Let every Rebel do his duty. Let us take the bloody
hands of the Railroad Magnates off the throat of
'Person !-TIIE VOICE.
FURUSETH'S STAR SET.
New York City, June 30.-The second and last mass
meeting of the I. 8. U. of A. was a failure from its
very beginning. Andrew Furuseth was interrupted
(luring his speech by different sailors and names such
as "grafter," "disrupter" and even "liar," were
heard. lie said although two years had passed since
he was in New York, it would be a long time before
he would comne back. If he'd known, he said fur
ther, that the seafaring men of New York did not
want lhim, he would not have come to New York. In
his alddress he stated that if the seamen's bill was
lpassed by the Congress that the seamen would be free
men. lie further stated the seamen were strong enuf
to tend to their ,wwn affairs without the aid of the
landammen. (Craft union pure and simple). The sail
ors to organtize in the .sailores' union, firemen, cooks
anu stewards the same. Longshoremen not to be con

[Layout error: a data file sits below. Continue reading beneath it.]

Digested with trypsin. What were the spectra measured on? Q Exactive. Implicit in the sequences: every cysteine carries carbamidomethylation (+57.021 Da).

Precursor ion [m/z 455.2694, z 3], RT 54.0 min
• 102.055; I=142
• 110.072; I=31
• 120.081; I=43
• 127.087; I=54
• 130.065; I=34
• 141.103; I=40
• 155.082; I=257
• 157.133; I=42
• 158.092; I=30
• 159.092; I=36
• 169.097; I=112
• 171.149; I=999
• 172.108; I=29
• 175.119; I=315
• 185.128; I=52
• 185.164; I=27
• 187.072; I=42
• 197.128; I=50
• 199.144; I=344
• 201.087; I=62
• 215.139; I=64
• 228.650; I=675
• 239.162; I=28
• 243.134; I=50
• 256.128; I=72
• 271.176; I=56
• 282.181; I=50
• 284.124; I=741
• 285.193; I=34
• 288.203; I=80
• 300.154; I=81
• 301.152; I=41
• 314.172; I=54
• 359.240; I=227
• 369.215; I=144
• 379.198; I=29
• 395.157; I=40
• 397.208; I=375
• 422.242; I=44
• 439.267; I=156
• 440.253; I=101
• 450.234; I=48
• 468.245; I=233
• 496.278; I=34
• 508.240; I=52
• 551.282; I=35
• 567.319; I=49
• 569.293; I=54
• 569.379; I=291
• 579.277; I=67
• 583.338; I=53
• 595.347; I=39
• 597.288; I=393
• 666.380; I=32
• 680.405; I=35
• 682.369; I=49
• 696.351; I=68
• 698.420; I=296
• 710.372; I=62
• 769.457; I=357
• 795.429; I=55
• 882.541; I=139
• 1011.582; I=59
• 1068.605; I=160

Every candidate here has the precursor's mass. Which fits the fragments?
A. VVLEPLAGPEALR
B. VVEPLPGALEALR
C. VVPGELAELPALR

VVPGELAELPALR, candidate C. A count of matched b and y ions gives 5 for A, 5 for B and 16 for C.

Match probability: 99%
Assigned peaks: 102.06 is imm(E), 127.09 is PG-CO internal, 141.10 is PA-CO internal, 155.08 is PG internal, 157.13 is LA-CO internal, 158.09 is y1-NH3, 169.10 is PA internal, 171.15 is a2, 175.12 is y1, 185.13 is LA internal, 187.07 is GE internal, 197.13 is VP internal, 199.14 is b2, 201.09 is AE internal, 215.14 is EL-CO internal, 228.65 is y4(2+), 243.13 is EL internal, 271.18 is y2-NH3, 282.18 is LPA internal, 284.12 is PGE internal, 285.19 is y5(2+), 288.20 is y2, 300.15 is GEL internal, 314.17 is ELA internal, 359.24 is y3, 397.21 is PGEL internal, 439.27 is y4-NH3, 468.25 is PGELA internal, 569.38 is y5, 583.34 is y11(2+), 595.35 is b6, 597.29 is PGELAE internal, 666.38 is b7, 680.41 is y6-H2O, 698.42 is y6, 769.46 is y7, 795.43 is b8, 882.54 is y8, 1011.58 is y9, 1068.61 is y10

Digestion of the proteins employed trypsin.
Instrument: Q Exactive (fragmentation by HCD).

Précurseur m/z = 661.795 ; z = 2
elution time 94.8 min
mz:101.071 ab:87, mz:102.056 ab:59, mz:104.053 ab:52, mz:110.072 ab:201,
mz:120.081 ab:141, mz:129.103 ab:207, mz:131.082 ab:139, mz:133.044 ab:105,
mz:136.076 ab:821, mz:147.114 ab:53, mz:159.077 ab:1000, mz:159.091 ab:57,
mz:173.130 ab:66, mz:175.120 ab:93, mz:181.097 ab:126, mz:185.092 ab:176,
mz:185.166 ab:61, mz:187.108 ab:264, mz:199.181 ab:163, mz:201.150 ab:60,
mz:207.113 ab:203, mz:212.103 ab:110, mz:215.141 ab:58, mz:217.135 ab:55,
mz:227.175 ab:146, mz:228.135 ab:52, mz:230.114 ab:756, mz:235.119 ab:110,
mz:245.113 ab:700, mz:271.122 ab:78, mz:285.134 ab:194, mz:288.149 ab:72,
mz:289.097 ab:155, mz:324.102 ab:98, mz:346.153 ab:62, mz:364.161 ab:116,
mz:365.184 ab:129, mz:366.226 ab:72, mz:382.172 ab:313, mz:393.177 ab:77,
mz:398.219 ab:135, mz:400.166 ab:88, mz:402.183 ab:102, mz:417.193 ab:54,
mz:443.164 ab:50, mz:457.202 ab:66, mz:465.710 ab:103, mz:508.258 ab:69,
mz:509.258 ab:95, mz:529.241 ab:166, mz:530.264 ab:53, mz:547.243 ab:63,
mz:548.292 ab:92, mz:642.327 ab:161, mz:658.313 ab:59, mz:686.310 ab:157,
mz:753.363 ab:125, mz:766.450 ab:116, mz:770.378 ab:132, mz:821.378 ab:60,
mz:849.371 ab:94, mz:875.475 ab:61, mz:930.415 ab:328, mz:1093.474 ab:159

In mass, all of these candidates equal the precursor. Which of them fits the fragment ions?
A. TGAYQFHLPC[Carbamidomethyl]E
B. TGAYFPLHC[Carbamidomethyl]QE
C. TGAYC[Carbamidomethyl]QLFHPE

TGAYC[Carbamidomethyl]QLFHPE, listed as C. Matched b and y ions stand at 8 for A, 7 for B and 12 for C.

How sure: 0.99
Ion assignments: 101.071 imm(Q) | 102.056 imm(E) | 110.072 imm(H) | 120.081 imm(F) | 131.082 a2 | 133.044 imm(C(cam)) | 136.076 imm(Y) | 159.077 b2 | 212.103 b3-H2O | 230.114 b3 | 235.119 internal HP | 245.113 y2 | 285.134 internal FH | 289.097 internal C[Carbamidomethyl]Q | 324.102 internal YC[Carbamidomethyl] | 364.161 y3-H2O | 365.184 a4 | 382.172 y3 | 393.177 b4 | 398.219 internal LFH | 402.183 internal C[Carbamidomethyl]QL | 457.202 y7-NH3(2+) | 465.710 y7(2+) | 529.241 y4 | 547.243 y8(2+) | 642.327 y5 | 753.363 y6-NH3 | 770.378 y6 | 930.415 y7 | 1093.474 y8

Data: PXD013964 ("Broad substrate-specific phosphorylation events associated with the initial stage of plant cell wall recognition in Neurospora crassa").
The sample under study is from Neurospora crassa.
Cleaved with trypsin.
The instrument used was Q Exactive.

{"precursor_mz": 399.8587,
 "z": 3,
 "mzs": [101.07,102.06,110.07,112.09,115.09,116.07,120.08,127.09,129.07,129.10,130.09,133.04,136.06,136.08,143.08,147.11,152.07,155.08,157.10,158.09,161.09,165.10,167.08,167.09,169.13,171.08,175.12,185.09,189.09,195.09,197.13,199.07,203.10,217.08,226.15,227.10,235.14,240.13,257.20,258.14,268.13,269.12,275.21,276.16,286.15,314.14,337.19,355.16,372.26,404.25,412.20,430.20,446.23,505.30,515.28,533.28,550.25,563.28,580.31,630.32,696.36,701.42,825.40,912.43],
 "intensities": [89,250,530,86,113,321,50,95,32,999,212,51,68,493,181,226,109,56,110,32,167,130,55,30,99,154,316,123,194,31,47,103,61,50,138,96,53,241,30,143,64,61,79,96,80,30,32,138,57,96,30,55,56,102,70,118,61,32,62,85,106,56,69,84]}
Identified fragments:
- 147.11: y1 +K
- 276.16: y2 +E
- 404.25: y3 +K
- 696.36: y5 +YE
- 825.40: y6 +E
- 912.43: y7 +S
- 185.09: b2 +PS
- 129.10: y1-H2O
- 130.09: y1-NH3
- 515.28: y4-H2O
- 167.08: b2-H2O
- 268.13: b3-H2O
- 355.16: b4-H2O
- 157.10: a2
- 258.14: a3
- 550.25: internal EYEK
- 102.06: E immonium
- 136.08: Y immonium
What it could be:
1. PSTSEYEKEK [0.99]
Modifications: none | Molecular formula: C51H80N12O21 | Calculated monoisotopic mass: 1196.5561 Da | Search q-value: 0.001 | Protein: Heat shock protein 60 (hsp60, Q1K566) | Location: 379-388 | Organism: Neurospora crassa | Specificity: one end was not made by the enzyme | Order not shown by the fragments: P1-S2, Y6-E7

ni'ettel with these unions, they could not help the sea
ion. The seamen need laws.
The I. S. i'. of A. can get no f(,othold in New York.
'The seameimn arte against their policy. There is a big
hall kept by the I. S. U. A., all the expenses are paid.
by themi,. That is the glory of the so-called Sailors
:,'ml Firemen's 'Union of the Atlantic, A. F. L. Now.
Mr. Wage Slave. what are YOU going to dot Re
,ain the way you are nowt The "International" is
Ilad. o~dimn. is gone, but the Marine Transport Work
rs. I. W. W.. is alive. Let the dead ones bury their
dia. allmi, yun join a live organization-the M1. T. W.
if 11, . T. W . lie a man and not a fool.
If \\. had iuhysicians to prevent sickness, ,courts to